The Institute of Supply Management released their June report on July 1st. An explanation of the ISM index is given at the end of this piece. After seven straight months of decline the index gained 1.3 points in May and a further 0.7 points in June to end at 53.5 with a three month moving average of 52.60.
The June gain was sufficient to reverse the decline in the 3MMA which had been ongoing for seven months. Any number >50 indicates expansion. The three month moving average is now above the 302 month average since March 1990 which stands at 52.21. There has only been one month in over five years that the index has not exceeded the positive growth threshold of 50 (Figure 1).
Table 1 shows the break down for June by sub component with the monthly result, the 3MMA, the growth of the 3MMA m/m and y/y for each.
The table shows that the 3MMA y/y growth was negative 2.73 which was the fourth consecutive month of negative growth y/y after eleven straight months of positive year over year growth. The good news is that after seven straight months in which the 3MMA declined, June reversed that trend. Month over month all sub-components except order backlog and supplier deliveries improved. Prices, employment and new orders had the best result in June. On a year over year basis, the 3MMA of all subcomponents except customer inventories deteriorated.
Both the May and June ISM reports were encouraging but need a few more months of improvement to suggest a turnaround in what has been a slowing sector this year. The year over year growth of the 3MMA of the Industrial Production Index which is reported by the Federal Reserve slowed from 4.7 percent in January to 4.2 percent in February, to 3.4 percent in March, to 2.6 percent in April and to 2.0 percent in May. Please note by no measure are we seeing a contraction, just a slower rate of growth.
The official news release reads as follows:
New Orders, Production, Employment and Inventories Growing Supplier Deliveries Faster
(Tempe, Arizona) — Economic activity in the manufacturing sector expanded in June for the 30th consecutive month, and the overall economy grew for the 73rd consecutive month, say the nation’s supply executives in the latest Manufacturing ISM Report On Business.
The report was issued today by Bradley J. Holcomb, CPSM, CPSD, chair of the Institute for Supply Management (ISM) Manufacturing Business Survey Committee. “The June PMI registered 53.5 percent, an increase of 0.7 percentage point over the May reading of 52.8 percent. The New Orders Index registered 56 percent, an increase of 0.2 percentage point from the reading of 55.8 percent in May. The Production Index registered 54 percent, 0.5 percentage point below the May reading of 54.5 percent. The Employment Index registered 55.5 percent, 3.8 percentage points above the May reading of 51.7 percent, reflecting growing employment levels from May at a faster rate. Inventories of raw materials registered 53 percent, an increase of 1.5 percentage points from the May reading of 51.5 percent. The Prices Index registered 49.5 percent, the same reading as in May, indicating lower raw materials prices for the eighth consecutive month. Comments from the panel indicate mostly stable to improving business conditions, with the notable exception relating to the oil and gas markets. Also noted is the negative effect on egg prices and availability due to the avian flu outbreak.”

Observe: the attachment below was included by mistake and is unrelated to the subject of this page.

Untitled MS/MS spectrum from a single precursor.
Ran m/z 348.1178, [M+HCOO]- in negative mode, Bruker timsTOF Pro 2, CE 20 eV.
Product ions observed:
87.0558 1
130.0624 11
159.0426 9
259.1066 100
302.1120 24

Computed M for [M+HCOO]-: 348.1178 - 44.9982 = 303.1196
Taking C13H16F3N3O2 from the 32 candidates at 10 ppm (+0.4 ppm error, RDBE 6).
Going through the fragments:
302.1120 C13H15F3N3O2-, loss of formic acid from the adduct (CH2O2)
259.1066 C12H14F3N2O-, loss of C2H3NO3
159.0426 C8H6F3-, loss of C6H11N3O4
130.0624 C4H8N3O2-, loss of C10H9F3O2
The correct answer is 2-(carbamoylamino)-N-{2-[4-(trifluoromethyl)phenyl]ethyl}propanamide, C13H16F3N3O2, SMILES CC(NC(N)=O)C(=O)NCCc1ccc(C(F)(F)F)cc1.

Of the 18 manufacturing industries, 11 are reporting growth in June in the following order: Furniture & Related Products; Wood Products; Nonmetallic Mineral Products; Miscellaneous Manufacturing; Food, Beverage & Tobacco Products; Electrical Equipment, Appliances & Components; Transportation Equipment; Fabricated Metal Products; Chemical Products; Paper Products; and Computer & Electronic Products. The four industries reporting contraction in June are: Petroleum & Coal Products; Primary Metals; Plastics & Rubber Products; and Machinery.
Explanation: The Manufacturing ISM Report On Business is published monthly by the Institute for Supply Management, the first supply institute in the world. Founded in 1915, ISM exists to lead and serve the supply management profession and is a highly influential and respected association in the global marketplace. ISM’s mission is to enhance the value and performance of procurement and supply chain management practitioners and their organizations worldwide. This report has been issued by the association since 1931, except for a four-year interruption during World War II. The report is based on data compiled from purchasing and supply executives nationwide. Membership of the Manufacturing Business Survey Committee is diversified by NAICS, based on each industry’s contribution to gross domestic product (GDP). The PMI is a diffusion index. Diffusion indexes have the properties of leading indicators and are convenient summary measures showing the prevailing direction of change and the scope of change. A PMI reading above 50 percent indicates that the manufacturing economy is generally expanding; below 50 percent indicates that it is generally declining. A PMI in excess of 42.2 percent, over a period of time, indicates that the overall economy, or gross domestic product (GDP), is generally expanding; below 42.2 percent, it is generally declining. The distance from 50 percent or 42.2 percent is indicative of the strength of the expansion or decline. With some of the indicators within this report, ISM has indicated the departure point between expansion and decline of comparable government series, as determined by regression analysis.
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